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DAY 4

Wyatt wanted to go back to the “Nyala” blind.  We saw several animals but no Nyala.  There was a lone Impala that kept coming in and Heinrich said it might be a little bit bigger than Wyatt’s.  So when the decision to leave was made I said if he gives me a shot before the truck gets here,  I’m taking it.  Of course he comes in to 20 yards and gets broadside.  This is where my “perfect” shot streak ends.  I feel like my shot was high even if he didn’t duck the string.  We watched him run off into the bush never to be found.  The video confirmed my suspicions.  That evening we went to the “River Farm”.  A nice Nyala came in but it wasn’t as big as the one Wyatt had missed on the first day so he passed on it.  Later on, two huge Waterbucks came in.  They initially spooked and we thought our chances were over.  Right before dark the biggest one came back in and Wyatt took a 20 yard shot.  I thought the shot looked good but Heinrich thought it was forward.  He was still skeptical after we watched the video.  However it turned out to be a heart shot and we found him within 100 yards.  According to Heinrich this Waterbuck was a “MONSTER”.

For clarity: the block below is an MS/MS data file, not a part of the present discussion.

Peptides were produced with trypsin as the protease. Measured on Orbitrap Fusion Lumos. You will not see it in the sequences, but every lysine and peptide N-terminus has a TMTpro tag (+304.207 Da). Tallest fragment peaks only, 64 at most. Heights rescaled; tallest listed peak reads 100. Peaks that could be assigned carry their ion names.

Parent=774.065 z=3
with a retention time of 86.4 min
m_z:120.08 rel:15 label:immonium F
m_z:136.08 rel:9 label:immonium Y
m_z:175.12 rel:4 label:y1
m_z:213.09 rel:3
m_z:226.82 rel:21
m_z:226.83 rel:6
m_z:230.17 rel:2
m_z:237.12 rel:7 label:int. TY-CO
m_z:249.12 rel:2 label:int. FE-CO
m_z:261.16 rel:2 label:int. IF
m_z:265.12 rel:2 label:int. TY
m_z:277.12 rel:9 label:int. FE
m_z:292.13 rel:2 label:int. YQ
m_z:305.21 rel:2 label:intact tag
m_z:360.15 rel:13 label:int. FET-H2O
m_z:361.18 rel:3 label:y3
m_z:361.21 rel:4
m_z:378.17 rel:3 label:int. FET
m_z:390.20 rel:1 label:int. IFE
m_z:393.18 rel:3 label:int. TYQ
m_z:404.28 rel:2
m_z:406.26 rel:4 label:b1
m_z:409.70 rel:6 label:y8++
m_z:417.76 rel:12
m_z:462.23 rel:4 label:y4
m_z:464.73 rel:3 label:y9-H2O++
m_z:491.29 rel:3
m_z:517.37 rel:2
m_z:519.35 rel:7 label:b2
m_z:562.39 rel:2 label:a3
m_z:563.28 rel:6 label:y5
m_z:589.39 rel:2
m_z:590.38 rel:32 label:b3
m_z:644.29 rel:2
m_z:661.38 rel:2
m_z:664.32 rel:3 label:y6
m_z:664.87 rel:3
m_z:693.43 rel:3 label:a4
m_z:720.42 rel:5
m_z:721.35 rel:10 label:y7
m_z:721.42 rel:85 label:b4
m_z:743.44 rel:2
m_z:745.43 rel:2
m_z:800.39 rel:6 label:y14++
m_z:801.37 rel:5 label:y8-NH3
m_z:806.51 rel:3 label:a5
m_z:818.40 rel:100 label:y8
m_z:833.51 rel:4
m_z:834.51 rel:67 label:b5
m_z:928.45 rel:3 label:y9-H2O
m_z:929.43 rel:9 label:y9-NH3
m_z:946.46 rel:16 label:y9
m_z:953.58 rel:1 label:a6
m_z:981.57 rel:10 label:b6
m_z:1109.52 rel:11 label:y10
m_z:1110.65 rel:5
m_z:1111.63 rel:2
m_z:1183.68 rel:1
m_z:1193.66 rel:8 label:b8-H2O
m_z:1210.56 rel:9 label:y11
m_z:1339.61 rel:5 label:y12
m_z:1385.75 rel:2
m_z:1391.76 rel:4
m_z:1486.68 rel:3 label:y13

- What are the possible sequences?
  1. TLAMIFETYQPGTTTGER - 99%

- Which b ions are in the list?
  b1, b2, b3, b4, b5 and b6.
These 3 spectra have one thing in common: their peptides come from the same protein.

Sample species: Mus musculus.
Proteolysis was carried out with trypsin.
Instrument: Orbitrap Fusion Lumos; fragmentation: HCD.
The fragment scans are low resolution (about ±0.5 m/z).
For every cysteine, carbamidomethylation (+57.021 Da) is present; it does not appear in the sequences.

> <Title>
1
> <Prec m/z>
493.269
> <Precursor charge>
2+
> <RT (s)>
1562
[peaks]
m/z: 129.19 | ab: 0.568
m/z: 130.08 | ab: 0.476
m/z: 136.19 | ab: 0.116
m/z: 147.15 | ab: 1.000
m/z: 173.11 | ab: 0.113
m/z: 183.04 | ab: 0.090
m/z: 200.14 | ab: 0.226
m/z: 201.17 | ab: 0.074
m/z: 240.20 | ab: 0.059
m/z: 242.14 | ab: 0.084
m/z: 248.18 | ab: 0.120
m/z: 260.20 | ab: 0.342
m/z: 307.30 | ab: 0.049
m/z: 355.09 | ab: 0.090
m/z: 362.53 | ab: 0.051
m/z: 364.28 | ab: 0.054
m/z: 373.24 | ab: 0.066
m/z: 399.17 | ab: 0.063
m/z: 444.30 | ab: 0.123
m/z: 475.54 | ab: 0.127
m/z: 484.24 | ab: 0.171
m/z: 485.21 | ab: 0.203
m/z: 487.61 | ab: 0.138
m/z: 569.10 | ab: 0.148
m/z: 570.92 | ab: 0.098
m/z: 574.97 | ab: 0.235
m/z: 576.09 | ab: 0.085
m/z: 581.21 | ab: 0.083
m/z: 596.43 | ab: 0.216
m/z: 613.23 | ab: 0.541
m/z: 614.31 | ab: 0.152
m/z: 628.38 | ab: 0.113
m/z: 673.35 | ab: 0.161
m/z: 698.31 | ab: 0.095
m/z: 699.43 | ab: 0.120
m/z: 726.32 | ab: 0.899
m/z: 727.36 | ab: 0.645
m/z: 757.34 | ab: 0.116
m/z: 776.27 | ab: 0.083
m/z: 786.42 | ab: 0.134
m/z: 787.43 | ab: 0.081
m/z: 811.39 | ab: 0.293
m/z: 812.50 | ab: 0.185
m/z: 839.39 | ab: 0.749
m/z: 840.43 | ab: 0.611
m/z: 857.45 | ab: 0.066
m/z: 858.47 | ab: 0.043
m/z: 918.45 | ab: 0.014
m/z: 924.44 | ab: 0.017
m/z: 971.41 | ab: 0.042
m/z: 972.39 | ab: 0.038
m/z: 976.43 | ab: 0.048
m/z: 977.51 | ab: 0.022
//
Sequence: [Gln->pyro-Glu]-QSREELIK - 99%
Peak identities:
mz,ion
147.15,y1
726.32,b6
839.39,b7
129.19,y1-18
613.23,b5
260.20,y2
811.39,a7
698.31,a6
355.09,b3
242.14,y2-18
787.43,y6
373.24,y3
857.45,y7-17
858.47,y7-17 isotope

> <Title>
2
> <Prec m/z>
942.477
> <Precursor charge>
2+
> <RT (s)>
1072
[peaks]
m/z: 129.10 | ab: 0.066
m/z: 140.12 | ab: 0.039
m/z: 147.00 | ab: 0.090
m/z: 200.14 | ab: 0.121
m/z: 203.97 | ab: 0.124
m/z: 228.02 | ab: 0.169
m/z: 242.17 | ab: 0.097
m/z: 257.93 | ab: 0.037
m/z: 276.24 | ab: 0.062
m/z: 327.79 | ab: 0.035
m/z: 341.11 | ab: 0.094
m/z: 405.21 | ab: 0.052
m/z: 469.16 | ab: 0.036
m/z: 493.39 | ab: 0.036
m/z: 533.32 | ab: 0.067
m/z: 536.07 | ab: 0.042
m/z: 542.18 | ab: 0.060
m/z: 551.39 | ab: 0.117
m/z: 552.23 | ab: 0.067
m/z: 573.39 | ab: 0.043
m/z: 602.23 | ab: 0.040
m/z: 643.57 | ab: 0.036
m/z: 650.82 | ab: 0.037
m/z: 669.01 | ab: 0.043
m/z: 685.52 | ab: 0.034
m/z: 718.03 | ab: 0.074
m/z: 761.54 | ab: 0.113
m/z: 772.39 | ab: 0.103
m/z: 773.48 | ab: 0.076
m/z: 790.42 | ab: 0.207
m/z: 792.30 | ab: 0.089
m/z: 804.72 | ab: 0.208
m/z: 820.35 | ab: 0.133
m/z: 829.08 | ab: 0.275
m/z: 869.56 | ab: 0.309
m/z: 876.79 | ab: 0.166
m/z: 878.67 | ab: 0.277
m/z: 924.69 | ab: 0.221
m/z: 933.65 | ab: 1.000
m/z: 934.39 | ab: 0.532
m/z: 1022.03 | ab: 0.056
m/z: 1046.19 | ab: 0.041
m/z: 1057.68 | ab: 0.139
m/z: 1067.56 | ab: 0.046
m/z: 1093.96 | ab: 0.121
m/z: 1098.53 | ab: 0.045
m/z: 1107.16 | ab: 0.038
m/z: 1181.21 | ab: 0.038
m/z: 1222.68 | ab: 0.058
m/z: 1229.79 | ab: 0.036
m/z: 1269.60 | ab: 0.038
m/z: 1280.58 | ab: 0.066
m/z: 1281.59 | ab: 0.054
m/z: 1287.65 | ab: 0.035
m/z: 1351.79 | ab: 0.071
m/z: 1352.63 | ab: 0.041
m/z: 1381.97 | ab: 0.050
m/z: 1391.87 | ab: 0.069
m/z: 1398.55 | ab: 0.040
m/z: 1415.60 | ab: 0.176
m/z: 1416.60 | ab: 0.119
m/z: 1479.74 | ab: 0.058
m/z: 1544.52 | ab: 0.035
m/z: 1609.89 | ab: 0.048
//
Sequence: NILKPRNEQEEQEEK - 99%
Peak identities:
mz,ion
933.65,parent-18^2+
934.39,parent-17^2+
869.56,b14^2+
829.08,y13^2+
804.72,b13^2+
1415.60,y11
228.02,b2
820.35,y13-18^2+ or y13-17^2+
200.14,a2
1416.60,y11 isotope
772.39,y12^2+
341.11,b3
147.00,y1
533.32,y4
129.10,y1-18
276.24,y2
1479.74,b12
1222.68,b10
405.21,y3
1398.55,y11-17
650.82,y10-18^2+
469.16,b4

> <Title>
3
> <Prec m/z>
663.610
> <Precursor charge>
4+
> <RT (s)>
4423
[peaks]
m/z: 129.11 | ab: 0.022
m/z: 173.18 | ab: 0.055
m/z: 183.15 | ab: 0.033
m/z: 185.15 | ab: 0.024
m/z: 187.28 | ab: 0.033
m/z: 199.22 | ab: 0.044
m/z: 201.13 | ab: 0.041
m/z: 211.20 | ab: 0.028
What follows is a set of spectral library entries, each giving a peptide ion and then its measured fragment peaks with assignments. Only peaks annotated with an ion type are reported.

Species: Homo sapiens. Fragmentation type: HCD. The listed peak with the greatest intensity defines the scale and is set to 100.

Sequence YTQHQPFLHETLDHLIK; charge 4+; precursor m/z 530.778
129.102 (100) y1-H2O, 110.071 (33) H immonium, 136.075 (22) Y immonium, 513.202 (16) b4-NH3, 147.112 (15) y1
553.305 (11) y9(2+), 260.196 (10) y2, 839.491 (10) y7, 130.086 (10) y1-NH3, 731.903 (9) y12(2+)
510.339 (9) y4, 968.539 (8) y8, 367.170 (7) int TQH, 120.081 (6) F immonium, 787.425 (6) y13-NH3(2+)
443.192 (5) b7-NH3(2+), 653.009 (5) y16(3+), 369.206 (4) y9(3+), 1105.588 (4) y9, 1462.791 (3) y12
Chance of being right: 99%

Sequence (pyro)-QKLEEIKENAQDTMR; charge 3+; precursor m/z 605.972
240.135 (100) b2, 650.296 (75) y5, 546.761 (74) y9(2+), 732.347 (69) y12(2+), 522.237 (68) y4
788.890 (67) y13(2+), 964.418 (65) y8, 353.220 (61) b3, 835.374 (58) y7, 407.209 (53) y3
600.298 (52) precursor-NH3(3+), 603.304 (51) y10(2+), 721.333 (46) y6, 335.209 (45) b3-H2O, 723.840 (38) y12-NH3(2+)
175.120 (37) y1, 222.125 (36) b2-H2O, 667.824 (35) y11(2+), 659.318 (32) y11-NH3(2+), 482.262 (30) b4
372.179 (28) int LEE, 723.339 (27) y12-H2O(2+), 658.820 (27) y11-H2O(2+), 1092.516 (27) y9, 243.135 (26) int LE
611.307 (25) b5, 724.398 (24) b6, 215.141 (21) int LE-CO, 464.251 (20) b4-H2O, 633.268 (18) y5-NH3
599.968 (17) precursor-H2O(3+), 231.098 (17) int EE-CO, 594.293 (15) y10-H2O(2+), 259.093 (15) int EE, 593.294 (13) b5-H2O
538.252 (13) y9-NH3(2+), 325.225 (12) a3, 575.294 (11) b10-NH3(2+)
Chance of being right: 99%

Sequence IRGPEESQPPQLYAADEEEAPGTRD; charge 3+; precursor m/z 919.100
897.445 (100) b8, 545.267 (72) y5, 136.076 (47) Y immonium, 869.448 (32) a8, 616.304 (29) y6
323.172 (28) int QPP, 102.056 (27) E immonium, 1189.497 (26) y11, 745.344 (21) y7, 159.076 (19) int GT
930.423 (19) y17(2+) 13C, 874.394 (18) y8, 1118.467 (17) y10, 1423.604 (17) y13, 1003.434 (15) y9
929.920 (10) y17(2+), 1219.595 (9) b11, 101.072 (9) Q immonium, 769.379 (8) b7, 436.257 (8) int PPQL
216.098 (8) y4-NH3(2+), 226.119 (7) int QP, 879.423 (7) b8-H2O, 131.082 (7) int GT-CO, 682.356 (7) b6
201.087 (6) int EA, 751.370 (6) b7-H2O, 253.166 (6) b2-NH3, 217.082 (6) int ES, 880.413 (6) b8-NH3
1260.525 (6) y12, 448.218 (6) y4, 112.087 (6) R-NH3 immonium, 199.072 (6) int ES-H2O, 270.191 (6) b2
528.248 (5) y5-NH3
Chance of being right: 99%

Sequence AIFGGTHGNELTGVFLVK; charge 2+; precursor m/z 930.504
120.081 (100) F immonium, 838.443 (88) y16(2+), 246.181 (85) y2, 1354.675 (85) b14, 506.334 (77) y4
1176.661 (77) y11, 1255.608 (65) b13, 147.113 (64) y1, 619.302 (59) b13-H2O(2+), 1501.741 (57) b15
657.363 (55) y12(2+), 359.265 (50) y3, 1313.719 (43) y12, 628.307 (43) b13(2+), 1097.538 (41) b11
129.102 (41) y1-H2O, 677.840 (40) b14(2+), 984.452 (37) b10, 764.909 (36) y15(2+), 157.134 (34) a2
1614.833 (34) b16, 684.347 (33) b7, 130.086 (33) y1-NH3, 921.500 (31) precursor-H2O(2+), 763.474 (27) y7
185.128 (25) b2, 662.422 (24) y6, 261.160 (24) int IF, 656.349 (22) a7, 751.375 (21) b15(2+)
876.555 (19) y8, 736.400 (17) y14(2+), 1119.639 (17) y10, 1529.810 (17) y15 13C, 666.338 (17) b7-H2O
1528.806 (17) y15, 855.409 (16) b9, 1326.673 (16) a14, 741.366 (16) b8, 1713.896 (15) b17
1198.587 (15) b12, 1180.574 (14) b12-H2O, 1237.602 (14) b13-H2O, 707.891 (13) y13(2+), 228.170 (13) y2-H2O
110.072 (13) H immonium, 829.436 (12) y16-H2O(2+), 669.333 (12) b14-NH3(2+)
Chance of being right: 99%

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DAY 5

It’s now day 5 and I haven’t even seen a Kudu yet.  Heinrich takes us to a different blind and when we pull up there are 3 Kudu at the blind; 2 of which are shooters.  We see Eland, baboons, and a good looking Giraffe but no Kudu.  The action slows down around 12 and we go back to the lodge for lunch.  Pulling back up to the blind around 2 the Kudu take off running again.  They come back in from the downwind side around 4 and spook.  This is the first day that we don’t take a shot.

DAY 6

We go back to the “Kudu” stand and guess what?  Yep, those damn Kudu are already there and run off again.  They come back in around 12 but yet again I don’t get a shot.  I talk Heinrich into not going back in for lunch and staying all day.  At 4:00 they start working back in.  I finally get a shot.  He is broadside at 10 yards and I make a “perfect” shot.  Heinrich calls the trackers and tells them to bring the trailer this Kudu isn’t going to make it very far.  I can’t wait to get my hands on him so we go look for him.  By the time the trackers show up ,we haven’t found my Kudu yet.  After looking at the footage Heinrich confirms its a “perfect” shot.  We take off on the track and 5 miles later we still haven’t found my Kudu.  It’s getting dark so when it crosses a road we mark the spot and go back to the lodge for supper and a very long night.